It was the butterflies that tipped them off. Thomas Rupp, a PhD student in ecology at the Paris-Lodron University of Salzburg, was walking through a mountain forest with his teammates near Athens, Greece, when he saw them: the insects that, when in caterpillar form, feed on a special kind of plant called Aristolochia microstoma. “Wherever I saw this butterfly flying,” Rupp says, “I knew that there must be some Aristolochia plants around.”
Rupp crouched down to find the plant’s unusual flowers lying hidden among rocks and leaves. They are a dark merlot red, and they look like an inflated bulb connected to a narrow tube tipped by a small pore called a stoma. The whole thing looks a lot like the entry to an intestinal tract. It’s not. It’s even weirder.
Ecologists have long suspected that these flowers use a clever ploy to attract visitors, which will carry their pollen with them to other flowers of the same species when they leave. Most flowers offer colorful petals or tons of sweet nectar in exchange for this service. But not A. microstoma. “They are liars,” says Stefan Dötterl, Rupp’s adviser and an ecologist. “They promise something. They seem to offer a reward which they do not have. So they trick the pollinators into pollination.”
A "deceptive pollination" tactic isn't unheard of—some orchids have evolved to look and smell like bugs that will try to mate with them, and the famous corpse flower attracts insects looking for rotting meat. But in a study published in May in the journal Frontiers in Ecology and Evolution, the team found that these plants lure pollinators using a different stench of death: the smell of dead beetles. It’s the first report of a plant smelling like decaying invertebrates, and Rupp’s team shows how this unique evolutionary strategy works to trap unsuspecting flies.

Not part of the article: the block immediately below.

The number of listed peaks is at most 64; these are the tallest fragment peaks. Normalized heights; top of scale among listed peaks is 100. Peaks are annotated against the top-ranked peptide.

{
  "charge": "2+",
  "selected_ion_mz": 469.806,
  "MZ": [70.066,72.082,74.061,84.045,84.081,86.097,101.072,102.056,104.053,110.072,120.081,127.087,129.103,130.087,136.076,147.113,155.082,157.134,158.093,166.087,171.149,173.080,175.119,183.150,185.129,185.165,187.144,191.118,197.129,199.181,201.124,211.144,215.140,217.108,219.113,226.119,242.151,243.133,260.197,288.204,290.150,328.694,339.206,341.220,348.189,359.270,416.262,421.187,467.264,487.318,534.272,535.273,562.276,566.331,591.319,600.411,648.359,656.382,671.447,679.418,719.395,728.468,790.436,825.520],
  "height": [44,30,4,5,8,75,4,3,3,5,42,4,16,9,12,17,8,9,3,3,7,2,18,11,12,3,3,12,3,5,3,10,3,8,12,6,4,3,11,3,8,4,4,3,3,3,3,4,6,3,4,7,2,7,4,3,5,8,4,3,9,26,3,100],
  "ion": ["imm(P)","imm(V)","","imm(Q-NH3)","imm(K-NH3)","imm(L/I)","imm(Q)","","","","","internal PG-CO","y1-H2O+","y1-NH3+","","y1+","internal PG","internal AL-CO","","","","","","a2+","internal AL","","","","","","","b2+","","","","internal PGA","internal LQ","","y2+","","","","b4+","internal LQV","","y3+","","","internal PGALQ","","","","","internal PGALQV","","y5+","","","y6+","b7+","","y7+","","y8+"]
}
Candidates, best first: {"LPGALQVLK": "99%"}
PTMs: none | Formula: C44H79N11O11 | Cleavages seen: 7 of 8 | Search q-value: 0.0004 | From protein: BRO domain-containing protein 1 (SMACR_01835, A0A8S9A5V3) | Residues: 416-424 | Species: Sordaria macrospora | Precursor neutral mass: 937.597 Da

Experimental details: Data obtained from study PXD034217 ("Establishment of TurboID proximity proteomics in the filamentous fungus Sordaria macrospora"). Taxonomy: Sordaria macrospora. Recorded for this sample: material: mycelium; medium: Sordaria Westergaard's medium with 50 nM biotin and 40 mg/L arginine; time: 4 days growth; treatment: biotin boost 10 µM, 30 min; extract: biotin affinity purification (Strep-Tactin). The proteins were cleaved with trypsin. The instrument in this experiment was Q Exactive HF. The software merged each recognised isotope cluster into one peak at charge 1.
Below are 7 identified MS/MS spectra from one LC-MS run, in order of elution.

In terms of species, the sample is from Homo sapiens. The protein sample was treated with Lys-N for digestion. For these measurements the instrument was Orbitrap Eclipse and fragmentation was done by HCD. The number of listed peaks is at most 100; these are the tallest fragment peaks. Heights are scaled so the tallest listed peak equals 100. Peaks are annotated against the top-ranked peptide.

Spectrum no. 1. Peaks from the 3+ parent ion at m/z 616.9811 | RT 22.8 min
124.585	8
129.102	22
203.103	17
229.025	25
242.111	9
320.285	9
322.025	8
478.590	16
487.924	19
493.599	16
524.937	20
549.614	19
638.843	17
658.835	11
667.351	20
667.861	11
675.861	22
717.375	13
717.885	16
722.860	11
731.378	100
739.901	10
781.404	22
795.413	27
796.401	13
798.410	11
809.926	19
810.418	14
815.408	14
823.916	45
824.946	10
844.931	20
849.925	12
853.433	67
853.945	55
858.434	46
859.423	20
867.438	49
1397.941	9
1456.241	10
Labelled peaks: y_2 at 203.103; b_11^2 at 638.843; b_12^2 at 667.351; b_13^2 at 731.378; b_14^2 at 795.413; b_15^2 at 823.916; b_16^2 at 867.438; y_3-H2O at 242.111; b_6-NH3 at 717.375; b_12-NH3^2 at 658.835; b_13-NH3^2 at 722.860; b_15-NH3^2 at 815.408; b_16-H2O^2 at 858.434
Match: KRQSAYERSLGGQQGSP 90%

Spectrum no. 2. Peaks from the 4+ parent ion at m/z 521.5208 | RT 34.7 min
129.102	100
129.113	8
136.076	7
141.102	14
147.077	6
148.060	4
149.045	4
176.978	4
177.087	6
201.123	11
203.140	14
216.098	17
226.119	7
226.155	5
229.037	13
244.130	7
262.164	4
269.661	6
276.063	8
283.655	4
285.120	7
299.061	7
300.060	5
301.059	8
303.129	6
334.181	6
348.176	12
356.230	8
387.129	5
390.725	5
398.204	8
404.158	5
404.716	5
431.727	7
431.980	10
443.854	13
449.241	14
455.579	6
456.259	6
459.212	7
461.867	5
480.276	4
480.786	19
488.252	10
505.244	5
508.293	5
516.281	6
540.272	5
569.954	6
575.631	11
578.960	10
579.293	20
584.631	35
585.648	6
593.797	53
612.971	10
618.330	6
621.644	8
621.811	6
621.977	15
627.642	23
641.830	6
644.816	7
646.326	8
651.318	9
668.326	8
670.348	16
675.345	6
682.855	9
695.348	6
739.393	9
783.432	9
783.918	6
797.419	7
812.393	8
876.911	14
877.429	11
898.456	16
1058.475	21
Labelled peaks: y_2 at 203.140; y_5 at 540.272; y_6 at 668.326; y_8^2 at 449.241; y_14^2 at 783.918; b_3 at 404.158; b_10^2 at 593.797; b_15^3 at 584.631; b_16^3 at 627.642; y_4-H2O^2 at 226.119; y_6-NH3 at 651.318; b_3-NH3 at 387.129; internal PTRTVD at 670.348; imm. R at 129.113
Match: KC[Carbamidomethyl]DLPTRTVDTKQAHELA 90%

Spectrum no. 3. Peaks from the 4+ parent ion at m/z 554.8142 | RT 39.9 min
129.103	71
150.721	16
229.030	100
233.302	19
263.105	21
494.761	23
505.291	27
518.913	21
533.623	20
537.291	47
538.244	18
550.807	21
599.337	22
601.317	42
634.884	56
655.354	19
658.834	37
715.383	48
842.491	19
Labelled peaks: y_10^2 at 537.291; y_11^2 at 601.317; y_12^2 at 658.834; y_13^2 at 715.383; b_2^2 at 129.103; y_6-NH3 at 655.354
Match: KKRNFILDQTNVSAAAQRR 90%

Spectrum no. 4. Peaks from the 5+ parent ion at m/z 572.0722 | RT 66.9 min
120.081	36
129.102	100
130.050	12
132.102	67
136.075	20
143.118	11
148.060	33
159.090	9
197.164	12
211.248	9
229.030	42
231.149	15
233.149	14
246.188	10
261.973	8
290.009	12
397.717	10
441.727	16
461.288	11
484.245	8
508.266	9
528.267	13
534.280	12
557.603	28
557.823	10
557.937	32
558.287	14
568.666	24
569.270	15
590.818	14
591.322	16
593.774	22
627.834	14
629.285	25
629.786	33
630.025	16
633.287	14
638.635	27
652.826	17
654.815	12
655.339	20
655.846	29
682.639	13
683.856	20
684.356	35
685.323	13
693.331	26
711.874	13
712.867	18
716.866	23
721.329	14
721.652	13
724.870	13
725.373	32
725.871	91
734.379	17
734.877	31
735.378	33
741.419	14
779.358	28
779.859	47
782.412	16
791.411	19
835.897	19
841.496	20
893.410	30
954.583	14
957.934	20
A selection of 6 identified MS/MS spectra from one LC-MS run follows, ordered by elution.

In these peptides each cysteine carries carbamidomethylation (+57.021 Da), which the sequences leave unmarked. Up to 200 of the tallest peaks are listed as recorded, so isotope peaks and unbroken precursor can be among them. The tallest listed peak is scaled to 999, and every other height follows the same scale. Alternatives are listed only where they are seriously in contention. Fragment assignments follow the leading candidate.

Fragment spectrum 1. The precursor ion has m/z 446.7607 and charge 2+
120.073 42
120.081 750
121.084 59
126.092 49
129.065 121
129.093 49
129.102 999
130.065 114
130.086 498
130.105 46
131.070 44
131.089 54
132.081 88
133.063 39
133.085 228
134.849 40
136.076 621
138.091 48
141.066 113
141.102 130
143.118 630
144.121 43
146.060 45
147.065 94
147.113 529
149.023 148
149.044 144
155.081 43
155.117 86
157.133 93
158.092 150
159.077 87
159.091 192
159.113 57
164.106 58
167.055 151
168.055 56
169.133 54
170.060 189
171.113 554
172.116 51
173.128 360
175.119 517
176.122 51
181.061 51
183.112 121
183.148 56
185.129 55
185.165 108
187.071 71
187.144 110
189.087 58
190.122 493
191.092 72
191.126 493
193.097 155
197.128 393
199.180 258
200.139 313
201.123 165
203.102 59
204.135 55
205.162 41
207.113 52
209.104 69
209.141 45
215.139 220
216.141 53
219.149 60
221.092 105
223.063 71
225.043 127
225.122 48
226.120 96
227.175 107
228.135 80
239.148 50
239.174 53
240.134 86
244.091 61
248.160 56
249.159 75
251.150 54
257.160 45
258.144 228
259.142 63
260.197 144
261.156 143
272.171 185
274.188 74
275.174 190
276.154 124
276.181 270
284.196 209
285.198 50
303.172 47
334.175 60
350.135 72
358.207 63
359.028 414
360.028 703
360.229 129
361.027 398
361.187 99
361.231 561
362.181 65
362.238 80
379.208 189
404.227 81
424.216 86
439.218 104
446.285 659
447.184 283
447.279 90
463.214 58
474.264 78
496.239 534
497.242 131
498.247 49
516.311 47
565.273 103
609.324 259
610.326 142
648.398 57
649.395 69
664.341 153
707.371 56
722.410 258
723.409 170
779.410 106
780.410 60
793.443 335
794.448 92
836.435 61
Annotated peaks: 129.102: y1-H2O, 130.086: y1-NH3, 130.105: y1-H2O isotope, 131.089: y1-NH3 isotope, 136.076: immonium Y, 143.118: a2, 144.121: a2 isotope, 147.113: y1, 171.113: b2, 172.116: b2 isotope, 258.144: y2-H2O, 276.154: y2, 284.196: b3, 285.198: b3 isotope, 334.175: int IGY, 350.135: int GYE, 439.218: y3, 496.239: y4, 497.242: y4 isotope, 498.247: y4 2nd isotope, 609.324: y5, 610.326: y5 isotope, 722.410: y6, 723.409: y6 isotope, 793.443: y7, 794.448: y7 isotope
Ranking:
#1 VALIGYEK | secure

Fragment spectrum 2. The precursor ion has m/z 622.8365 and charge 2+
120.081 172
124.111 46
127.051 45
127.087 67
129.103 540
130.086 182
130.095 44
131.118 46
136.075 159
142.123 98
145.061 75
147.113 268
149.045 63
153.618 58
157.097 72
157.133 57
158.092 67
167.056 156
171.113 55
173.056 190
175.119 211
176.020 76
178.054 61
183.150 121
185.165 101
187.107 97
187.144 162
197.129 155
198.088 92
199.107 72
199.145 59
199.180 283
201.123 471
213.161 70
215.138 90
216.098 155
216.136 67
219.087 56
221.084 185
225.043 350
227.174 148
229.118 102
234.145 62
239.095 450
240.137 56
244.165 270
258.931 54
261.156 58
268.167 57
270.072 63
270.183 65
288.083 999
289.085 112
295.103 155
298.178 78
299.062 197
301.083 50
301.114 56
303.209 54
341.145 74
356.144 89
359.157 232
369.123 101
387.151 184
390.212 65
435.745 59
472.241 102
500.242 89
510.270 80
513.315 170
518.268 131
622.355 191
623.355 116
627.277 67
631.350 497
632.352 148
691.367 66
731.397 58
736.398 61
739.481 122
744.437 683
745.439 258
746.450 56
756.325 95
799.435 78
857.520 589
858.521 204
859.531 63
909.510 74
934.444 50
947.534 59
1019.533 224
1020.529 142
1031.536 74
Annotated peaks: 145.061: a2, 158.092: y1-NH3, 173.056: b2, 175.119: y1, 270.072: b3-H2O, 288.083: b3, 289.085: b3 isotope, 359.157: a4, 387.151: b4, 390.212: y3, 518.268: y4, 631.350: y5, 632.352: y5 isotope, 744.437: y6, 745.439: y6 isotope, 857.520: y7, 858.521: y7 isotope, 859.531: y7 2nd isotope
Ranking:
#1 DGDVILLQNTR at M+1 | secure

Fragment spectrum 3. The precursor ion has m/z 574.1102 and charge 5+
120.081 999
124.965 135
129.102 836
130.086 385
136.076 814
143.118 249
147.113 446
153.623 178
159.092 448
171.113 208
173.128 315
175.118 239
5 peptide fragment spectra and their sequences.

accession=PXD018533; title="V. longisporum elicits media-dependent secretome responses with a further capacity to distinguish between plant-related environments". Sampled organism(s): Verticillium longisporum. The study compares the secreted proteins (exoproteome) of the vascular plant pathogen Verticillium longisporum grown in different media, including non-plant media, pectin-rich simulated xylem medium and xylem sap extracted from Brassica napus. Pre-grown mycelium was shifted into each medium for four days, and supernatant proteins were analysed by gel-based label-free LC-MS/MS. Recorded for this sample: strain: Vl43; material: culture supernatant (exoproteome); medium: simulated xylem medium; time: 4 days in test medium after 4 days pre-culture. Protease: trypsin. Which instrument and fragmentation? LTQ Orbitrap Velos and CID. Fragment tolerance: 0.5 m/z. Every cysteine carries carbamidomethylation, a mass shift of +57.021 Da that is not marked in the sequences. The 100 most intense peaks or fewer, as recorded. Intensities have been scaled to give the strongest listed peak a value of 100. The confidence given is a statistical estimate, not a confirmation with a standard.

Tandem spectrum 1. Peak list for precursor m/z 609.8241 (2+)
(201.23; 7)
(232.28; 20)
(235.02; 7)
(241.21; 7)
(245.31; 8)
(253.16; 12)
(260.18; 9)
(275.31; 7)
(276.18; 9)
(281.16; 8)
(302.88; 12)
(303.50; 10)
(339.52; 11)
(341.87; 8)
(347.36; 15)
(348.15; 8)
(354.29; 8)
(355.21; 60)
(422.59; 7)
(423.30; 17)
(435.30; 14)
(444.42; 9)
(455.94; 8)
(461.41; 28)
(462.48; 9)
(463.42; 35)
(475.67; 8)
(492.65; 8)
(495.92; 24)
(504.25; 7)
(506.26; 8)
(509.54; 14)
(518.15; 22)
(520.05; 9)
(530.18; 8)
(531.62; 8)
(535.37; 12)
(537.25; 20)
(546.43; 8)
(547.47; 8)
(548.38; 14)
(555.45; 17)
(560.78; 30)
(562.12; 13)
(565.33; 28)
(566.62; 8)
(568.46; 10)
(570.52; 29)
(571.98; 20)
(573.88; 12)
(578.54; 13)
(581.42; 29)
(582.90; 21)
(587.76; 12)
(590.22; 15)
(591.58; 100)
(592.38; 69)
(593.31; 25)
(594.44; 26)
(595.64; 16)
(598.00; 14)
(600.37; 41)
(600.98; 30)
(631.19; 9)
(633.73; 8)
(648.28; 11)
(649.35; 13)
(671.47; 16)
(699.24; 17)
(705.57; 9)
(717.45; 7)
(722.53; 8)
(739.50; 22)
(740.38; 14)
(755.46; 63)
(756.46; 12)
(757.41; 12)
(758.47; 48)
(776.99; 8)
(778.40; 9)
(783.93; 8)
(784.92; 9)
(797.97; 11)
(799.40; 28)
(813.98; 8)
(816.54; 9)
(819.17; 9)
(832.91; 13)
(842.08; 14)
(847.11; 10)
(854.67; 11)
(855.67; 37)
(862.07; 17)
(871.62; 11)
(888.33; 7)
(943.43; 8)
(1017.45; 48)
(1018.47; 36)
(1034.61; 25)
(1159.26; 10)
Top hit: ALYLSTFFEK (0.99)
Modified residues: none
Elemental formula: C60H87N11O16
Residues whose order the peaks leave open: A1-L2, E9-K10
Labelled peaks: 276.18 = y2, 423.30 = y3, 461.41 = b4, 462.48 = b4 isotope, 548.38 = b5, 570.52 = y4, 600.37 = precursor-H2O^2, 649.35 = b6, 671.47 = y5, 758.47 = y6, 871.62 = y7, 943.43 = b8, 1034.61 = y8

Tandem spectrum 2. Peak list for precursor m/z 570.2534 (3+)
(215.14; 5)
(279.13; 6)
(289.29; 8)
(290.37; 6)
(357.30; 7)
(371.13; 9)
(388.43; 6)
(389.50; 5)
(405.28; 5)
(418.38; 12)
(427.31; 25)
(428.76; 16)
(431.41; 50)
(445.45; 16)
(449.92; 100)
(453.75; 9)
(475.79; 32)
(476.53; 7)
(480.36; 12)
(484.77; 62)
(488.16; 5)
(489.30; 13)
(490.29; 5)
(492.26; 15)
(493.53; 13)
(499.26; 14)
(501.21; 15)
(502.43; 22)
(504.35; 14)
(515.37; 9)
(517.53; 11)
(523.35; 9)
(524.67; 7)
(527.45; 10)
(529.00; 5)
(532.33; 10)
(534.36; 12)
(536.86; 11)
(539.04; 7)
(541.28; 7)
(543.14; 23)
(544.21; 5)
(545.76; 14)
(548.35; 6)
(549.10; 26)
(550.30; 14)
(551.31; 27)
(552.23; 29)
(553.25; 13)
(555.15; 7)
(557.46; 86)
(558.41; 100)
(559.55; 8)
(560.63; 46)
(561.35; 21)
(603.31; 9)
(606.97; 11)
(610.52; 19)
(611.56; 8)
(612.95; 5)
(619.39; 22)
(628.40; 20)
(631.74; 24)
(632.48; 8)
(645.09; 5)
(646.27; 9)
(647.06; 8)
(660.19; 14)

It should be said that the flies are weird too. Phoridae, the fly family that includes “coffin flies,” are known to lay eggs in the corpses of rotting beetles. Phorids also frequent human remains. They can be indicators of where a body is buried, and scientists can use them to estimate how long a person has been dead. “They're really important insects that people use for forensic entomology, and here they are visiting a flower that was thought to mimic carcasses or remains,” says Anne Gaskett, a behavioral ecologist at the University of Auckland in New Zealand, who was not involved with the work. Gaskett studies how plants, mainly orchids, deceive pollinators. “It's a beautiful match of what you might predict and what they’ve actually found.”
The A. microstoma puts the flies through a wild journey. To reproduce, the plant morphs from a female phase to a male one. During the female phase, it attracts bugs carrying pollen from other flowers; in the male phase, it sends bugs away with its own pollen. The flowers have a particularly small pore for pollinators (hence microstoma). So when an insect crawls into the plant during its female phase, it can only move forward through a tunnel lined with small dense hairs that lead to an inflated bulb. The hairs function as one-way valves—there’s no going back. “They trap their pollinators for about a day,” Dötterl says. After that, the plant transitions to its male phase. The hairs shrink. The fly rushes to escape. And the flower dusts